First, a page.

In our series on woodworking measuring and marking tools, we covered many ways of measuring. This time, we want to focus on how to use precision measuring tools like calipers and feeler gauges to get our accuracy down to 0.001” or greater. When I took cabinetmaking in college, we built a wooden toolbox. We dropped a letter grade for every 1/64” our toolbox was off in any overall dimension. If you are a machinist, you are laughing right now at how sloppy those tolerances were!
Most of the tools used in this article come from machine shops. The first is a caliper which takes precise measurements of an object. Calipers are precision measuring tools and they come in three variations. You have vernier calipers, dial calipers, and digital calipers. I learned to read vernier calipers in science class, but I promptly forgot how to use them once I passed physics. My metal technology class was already using dial calipers, which I much preferred.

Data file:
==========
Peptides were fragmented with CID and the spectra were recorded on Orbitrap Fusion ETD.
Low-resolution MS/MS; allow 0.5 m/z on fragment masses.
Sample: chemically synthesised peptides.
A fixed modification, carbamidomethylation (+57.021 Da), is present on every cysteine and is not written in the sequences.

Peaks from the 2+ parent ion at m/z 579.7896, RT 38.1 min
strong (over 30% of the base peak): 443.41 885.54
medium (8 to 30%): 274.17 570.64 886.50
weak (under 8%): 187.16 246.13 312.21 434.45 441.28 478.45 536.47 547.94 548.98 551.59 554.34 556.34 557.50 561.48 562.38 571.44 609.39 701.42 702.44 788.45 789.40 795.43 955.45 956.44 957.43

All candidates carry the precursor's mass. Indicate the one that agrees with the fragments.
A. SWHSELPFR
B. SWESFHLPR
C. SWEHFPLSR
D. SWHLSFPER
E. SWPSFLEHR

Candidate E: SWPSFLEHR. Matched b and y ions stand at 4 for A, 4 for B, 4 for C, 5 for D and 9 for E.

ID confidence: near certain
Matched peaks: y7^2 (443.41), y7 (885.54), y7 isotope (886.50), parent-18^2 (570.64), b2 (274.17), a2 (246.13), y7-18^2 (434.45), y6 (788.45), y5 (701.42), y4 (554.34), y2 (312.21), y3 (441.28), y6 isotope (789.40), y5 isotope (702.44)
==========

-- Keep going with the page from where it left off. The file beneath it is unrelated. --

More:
When buying a new set, I recommend you go digital. Once you go digital, you will never go back, especially when you get older and your eyesight worsens. All three types are accurate to 0.001-inch. The digital has memory recall functions and can show both metric and imperial measurements. You don’t need the costly models for woodworking purposes. Many highly rated models from Amazon are available for less than $25, but my favorite set is iGaging.
Four Methods of Caliper Measuring
You can hold calipers in one of four positions, and each one takes the exact measurement: outside, inside, depth, and step (see photos below).